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This Democratic County Is Turning Red. Here’s Why.

Texans say they feel sold out by both parties. But Democrats can win them back by re-focusing on the economy.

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Narrated by Jessica Burbank

Latino voters in South Texas say that while they align with Democrats on social issues, they feel increasingly alienated from the party when it comes to the economy, which Latinos consistently rank as the issue that matters to them most. Republicans are taking advantage of that and running on issues like jobs, wages, and cost of living, but still passing legislation that hurts working people. We talked to a panel of voters in South Texas and Democratic and Republican strategists to find out how to stop this trend.

Jessica Burbank breaks it down below in this edition of The Classroom by More Perfect Union.


George: I’m tired of seeing politicians — that are lifelong politicians — that are filthy rich. You’re a public servant. How are you a millionaire?
Tammy:
They really don’t even think of the working class — the people that are working eight hours a day or more to support their families.

Jessica Burbank: In the last two elections, Democrats have been losing working-class voters and voters of color, groups that were once considered their base. And among Latino voters, it’s especially dramatic, with Democrats losing as much as 55 points in some regions.

National polls have shown that working-class Latinos rank economic issues like the cost of living and wages well above any other issue, but in parts of the country, Democrats have failed to convince voters that they can help people who are struggling. 

Now, Democrats are at risk of losing three districts in South Texas that were reliably blue for the last century. 

Republicans are running three Latina candidates who are campaigning on the economy and high gas prices and painting both local and national Democrats as out of touch with working-class concerns.

[News clip]: The American families are worried about how they’re going to put food on the table. Gas. They are worried about the economy.

[News clip]: Jessica Garcia, I don’t know what a far-right Latina is, but I am glad–

Jessica: More Perfect Union went to the Rio Grande Valley to a county where Democrats lost 23 points in the last Presidential election, and talked to voters about what politicians need to hear from working-class people.

The voters we spoke with come from different backgrounds. George is a small business owner and identifies as a libertarian. He was vehemently opposed to Donald Trump and sat out the election in 2016, but decided in 2020 that Trump was the better candidate. Tammy has voted Democrat her whole life, but after losing family members to COVID-19 and struggling financially, she doesn’t see enough change happening under Democratic governance. Juan voted Democrat until 2016, when he decided that Trump was the candidate that best represented him. Lianna will be a new voter this November. She organizes with the Rio Grande Valley Democratic Socialists of America, and is skeptical of both parties.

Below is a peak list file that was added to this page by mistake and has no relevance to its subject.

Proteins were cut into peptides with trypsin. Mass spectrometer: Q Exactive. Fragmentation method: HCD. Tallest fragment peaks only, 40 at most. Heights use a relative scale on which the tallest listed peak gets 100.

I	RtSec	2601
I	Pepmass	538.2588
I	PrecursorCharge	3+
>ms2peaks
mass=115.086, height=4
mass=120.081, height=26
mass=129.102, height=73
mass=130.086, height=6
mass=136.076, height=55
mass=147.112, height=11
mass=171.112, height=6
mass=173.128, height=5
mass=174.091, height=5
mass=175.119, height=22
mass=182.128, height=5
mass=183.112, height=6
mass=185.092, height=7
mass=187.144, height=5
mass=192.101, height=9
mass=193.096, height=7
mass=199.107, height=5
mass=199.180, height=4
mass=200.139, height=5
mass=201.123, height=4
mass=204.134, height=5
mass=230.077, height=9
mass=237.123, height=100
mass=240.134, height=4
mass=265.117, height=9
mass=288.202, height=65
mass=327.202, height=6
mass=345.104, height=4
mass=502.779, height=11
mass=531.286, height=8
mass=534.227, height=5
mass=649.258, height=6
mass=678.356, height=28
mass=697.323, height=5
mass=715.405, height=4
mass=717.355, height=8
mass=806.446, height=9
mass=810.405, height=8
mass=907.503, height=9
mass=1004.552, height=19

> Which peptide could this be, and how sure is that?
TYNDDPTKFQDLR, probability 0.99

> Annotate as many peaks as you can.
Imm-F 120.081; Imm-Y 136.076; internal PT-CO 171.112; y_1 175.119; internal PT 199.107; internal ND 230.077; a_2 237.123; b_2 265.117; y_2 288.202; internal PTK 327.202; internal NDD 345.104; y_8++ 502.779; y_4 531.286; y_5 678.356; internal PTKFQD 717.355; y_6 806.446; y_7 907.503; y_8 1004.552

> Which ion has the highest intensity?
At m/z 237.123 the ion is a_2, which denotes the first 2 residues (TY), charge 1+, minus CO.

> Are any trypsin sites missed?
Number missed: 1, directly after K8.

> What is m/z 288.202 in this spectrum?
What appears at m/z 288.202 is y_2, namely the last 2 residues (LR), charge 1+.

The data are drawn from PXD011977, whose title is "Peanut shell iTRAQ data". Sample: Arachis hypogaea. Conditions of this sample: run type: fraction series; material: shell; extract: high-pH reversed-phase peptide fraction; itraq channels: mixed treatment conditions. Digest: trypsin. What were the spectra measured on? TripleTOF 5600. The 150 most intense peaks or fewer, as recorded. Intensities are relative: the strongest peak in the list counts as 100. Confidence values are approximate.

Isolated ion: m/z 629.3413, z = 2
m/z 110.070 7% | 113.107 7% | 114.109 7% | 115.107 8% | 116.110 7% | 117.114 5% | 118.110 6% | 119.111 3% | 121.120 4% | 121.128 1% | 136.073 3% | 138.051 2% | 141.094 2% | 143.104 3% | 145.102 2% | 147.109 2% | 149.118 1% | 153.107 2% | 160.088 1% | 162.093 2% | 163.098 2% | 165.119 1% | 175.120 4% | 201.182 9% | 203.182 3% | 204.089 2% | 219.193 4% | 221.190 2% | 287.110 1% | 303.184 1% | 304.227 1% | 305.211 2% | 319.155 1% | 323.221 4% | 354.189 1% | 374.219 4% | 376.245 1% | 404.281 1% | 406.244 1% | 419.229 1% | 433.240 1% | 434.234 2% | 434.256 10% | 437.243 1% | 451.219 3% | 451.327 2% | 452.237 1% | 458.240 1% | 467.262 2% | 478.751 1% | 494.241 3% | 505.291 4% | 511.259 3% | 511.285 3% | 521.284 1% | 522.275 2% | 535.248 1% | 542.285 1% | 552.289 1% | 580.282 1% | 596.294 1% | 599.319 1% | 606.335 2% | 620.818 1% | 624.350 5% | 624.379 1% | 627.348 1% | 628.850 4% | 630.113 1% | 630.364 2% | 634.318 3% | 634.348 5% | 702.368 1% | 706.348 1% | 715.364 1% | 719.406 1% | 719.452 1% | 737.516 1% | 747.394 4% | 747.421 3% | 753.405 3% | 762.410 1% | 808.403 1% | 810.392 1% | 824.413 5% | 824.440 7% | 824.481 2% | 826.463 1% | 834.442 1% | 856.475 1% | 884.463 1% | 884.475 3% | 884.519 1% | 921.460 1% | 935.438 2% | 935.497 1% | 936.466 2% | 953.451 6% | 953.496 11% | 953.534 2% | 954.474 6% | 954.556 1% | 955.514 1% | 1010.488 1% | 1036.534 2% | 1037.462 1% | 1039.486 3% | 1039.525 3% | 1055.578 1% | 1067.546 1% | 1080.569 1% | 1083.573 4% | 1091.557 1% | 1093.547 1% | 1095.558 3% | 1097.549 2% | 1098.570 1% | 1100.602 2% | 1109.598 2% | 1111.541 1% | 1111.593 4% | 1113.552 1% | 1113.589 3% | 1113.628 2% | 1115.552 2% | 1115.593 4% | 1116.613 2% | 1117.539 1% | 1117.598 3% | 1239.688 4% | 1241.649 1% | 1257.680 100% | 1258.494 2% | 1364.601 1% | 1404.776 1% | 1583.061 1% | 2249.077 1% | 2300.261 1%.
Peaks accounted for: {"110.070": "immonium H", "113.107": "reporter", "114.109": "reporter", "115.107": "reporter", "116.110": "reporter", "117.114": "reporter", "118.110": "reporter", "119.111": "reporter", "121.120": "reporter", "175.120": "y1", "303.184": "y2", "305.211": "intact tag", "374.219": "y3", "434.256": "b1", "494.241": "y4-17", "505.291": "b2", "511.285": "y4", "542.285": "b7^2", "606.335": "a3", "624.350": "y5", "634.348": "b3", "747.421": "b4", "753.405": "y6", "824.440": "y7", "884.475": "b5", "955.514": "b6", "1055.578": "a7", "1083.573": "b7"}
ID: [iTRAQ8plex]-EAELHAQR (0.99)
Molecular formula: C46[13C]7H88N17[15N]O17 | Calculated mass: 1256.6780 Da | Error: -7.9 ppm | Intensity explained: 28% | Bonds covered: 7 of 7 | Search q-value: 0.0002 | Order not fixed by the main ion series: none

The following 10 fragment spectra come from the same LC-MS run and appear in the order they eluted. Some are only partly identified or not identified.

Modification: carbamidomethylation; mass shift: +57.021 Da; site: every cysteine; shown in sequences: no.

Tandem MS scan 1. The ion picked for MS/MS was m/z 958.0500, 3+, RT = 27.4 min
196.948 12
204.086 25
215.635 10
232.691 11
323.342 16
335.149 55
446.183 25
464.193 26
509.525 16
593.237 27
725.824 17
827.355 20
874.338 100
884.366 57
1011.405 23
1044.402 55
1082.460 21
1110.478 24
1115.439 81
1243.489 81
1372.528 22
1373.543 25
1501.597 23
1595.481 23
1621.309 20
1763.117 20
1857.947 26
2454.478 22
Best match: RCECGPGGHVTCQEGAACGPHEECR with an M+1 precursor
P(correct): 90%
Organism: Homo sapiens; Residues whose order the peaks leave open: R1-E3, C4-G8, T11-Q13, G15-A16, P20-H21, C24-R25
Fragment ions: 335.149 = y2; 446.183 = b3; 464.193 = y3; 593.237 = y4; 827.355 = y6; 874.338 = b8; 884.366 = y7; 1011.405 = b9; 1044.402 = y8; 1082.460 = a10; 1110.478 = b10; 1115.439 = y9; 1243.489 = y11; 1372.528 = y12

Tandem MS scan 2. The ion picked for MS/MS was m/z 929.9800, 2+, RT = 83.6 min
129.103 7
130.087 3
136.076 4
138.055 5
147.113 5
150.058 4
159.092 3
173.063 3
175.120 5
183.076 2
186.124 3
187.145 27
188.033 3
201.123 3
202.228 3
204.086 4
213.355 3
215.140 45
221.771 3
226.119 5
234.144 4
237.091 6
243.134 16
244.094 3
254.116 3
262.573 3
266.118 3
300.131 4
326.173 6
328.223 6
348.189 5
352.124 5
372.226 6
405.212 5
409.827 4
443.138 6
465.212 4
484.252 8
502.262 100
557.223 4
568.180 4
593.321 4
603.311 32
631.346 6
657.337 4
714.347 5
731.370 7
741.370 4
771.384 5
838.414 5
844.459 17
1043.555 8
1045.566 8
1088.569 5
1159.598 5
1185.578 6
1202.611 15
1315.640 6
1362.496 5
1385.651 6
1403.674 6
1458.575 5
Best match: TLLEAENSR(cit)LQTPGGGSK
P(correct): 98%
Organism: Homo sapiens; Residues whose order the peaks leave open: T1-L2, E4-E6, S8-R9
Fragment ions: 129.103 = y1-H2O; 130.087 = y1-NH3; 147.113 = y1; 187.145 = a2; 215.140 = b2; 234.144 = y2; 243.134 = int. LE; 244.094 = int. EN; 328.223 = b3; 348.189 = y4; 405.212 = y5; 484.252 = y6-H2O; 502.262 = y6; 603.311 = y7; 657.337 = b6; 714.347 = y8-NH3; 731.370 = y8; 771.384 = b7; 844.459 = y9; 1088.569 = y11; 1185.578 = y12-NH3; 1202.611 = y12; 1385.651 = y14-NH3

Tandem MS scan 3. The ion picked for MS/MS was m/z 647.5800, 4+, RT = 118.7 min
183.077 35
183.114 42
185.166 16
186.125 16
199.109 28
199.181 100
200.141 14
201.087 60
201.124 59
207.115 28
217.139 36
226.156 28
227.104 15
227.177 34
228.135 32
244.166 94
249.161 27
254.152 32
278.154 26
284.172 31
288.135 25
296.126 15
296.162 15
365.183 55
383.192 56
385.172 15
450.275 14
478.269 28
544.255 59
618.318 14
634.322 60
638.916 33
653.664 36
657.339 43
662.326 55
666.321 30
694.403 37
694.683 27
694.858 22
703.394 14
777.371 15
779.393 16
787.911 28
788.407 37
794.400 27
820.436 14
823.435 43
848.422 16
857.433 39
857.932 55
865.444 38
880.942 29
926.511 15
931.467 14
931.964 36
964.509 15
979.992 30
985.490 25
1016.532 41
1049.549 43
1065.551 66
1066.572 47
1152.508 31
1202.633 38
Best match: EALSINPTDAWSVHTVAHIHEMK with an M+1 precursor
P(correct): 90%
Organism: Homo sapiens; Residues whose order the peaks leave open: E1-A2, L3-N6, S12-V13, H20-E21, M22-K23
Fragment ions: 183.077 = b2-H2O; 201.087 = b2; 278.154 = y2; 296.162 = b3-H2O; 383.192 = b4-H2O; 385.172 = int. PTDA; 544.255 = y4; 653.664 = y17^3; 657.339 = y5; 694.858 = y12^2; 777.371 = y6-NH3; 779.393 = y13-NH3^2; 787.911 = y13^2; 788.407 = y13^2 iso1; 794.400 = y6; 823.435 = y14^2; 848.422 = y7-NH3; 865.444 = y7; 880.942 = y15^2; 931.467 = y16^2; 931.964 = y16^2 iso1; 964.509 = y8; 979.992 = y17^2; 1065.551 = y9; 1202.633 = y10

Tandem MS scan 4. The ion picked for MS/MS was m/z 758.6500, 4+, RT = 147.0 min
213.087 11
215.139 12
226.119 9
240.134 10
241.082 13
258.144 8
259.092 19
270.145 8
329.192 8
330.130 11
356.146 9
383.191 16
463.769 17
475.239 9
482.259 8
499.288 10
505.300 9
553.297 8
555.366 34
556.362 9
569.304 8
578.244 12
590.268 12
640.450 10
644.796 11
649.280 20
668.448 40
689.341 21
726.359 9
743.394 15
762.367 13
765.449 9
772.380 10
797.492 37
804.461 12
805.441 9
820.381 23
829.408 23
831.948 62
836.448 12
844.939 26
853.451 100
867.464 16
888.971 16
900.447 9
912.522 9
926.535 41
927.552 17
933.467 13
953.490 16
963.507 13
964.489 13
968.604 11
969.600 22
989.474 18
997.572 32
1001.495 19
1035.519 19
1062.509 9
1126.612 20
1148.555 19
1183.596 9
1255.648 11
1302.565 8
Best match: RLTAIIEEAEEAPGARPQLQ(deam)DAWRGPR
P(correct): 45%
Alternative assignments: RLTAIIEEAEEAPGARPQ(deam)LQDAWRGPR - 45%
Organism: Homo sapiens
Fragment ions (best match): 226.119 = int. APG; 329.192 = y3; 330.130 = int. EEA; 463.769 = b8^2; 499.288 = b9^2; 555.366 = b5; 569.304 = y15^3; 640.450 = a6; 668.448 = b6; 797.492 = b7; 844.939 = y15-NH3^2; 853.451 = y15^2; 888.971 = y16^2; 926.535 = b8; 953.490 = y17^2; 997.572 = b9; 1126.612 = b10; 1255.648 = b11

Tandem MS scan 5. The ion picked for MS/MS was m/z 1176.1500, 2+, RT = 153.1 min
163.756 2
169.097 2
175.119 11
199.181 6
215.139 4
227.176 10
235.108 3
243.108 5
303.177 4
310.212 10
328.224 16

What local issues matter to you?

Tammy Casas: Our biggest problem is wages, wages in the valley. A lot of our guys are having to travel upstate for better wages, for better pensions, for better insurance coverage that isn’t down here.

George Rice: The valley has the potential to become this massive economic powerhouse. Our workforce down here is amazing. We have such a vibrant, strong workforce, and it’s not being utilized yet.

Lianna: I think that’s what the Valley lacks, like we’re too willing to be exploited. That’s what makes us such “good workers,” right? But at what cost? At our health, time at home with our families, just basic needs. 

Juan: As educators, and I’m talking about McAllen [Independent School District], while other districts were struggling around our county, we were able to bring those grades up and we actually beat out some of the bigger cities in the state of Texas. But again, we’re not being compensated.

Jessica: Hidalgo County, where our panelists live, has been growing steadily in the last decade. But wages in the area, like Tammy and Juan said, are much lower than they are in the rest of the state of Texas and in the United States more broadly. The region is also heavily uninsured — 33% of people in Hidalgo county have no health insurance — which two of our panelists brought up. 

Juan: My daughter right now, she’s got her master’s in occupational therapy, she’s waiting to pass her board exam. And she still can’t afford to pay for Obamacare, so it’s just too much. So for the last three years, he hasn’t had insurance.

Tammy: Either, you have it and you can afford it, or you can’t afford it, and you wind up in Mexico, getting your medications in Mexico. All this stuff is affecting everybody because that’s somebody’s loved one that’s out there.

Which party do you think cares more about workers? 

Lianna: None.

Tammy: I think, at this point, no one

George: I actually agree with them, and I label myself kind of as a conservative. I think it’s a political talking point, but I don’t think either party honestly really cares. I’m a business owner, I have no problem with someone getting rich. I do have a problem with someone getting rich at someone else’s expense. And that’s what we’re seeing. And that’s what people… at least that’s what I’m agitated by.

Tammy:  I think at this point, we’ve actually been separated so much from our government, due to the fact that at this point, it actually just concentrates on your bigger towns, bigger cities, and a lot of the actual cities are kind of being left out or forgotten.